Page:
Earning college credit at a fraction of the cost — many NJ schools allow it
It's considered one of higher education's best-kept secrets, but we're here to fill you in.
Accepted at nearly 3,000 colleges and universities nationwide, including dozens in the Garden State, the rigorous testing program known as CLEP (College-Level Examination Program) allows students to receive college credits without the time or expense of a traditional college course.
Through the exam, students earn credits based on what they already know — thanks to their high school education or work experience, for example — as long as they receive a qualifying score.
According to The College Board, which developed CLEP, 60 higher education institutions in New Jersey grant credits for the exams, including Rutgers, Seton Hall, Georgian Court University and the state's community schools.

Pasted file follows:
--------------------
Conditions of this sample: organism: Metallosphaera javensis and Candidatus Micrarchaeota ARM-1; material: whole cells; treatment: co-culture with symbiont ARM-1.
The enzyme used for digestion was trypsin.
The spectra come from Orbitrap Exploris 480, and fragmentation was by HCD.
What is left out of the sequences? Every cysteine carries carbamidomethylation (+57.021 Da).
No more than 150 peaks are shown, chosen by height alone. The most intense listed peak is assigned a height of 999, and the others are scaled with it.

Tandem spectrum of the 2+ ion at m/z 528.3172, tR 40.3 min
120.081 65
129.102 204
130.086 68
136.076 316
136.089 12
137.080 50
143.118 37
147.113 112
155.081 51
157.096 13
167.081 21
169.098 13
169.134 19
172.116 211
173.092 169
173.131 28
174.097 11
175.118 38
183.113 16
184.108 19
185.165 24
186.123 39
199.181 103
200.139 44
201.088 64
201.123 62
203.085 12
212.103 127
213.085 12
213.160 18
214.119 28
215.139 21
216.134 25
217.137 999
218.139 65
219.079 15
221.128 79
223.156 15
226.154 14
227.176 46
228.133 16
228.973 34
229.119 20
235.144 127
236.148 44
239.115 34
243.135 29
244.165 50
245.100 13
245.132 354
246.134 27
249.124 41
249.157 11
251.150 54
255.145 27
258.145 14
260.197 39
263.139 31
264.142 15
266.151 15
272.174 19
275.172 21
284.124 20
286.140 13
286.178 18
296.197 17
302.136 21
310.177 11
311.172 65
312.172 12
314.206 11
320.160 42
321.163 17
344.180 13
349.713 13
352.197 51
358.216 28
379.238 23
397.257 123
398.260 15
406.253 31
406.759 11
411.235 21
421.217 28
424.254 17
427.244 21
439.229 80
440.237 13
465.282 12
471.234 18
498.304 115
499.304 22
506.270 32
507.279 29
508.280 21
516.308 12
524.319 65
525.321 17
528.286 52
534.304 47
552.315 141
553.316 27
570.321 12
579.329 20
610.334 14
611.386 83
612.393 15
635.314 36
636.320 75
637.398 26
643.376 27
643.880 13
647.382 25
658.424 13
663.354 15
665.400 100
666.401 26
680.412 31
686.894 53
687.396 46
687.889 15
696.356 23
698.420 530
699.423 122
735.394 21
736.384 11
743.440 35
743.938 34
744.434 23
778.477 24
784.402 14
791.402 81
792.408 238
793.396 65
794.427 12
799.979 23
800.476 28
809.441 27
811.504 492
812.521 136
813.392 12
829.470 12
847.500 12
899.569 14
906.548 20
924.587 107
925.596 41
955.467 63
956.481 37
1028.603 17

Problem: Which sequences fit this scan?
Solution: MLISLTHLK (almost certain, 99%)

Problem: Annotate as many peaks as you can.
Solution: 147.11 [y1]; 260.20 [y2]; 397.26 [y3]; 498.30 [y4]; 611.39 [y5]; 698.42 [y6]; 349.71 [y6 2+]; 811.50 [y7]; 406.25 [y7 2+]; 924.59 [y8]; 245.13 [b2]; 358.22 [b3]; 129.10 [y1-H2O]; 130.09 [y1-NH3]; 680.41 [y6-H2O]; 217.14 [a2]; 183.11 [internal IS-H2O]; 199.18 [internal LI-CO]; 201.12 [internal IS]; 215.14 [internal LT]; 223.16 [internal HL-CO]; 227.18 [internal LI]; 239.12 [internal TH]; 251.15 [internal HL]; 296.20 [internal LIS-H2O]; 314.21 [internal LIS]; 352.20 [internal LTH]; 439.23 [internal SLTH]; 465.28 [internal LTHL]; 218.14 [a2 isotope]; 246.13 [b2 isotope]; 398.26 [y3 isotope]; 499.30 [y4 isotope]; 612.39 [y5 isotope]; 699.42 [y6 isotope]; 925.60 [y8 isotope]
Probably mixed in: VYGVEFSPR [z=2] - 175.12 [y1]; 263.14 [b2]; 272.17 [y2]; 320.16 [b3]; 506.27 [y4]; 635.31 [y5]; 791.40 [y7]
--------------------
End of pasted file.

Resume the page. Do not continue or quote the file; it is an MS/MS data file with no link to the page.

At Ramapo College of New Jersey, about 35 exams are offered over five subject areas, according to Joseph Connell, assistant vice president of student success.
"Five years ago, we administered about 30 CLEP exams per year. Today we administer over 100 CLEP exams annually," Connell said, noting the college would like to see that number grow.
If you were a whiz in Spanish class, for example, you could take Ramapo's related CLEP exam for $122 and, if you pass, earn the credits that would have cost over $1,000 by taking an in-class course.
"It is also a great way for returning adult students to receive college credit," Connell said.
The format of most CLEP questions, according to The College Board, is multiple choice. Other types may require students to fill in a numeric answer or order items correctly. Most exams are designed to cover one-semester courses, although some can correspond to one- or two-year courses.
A 2016 study, according to Modern States Education Alliance, found that students who received credits through a prior-learning assessment, such as CLEP, were more likely to complete their degrees than students who did not.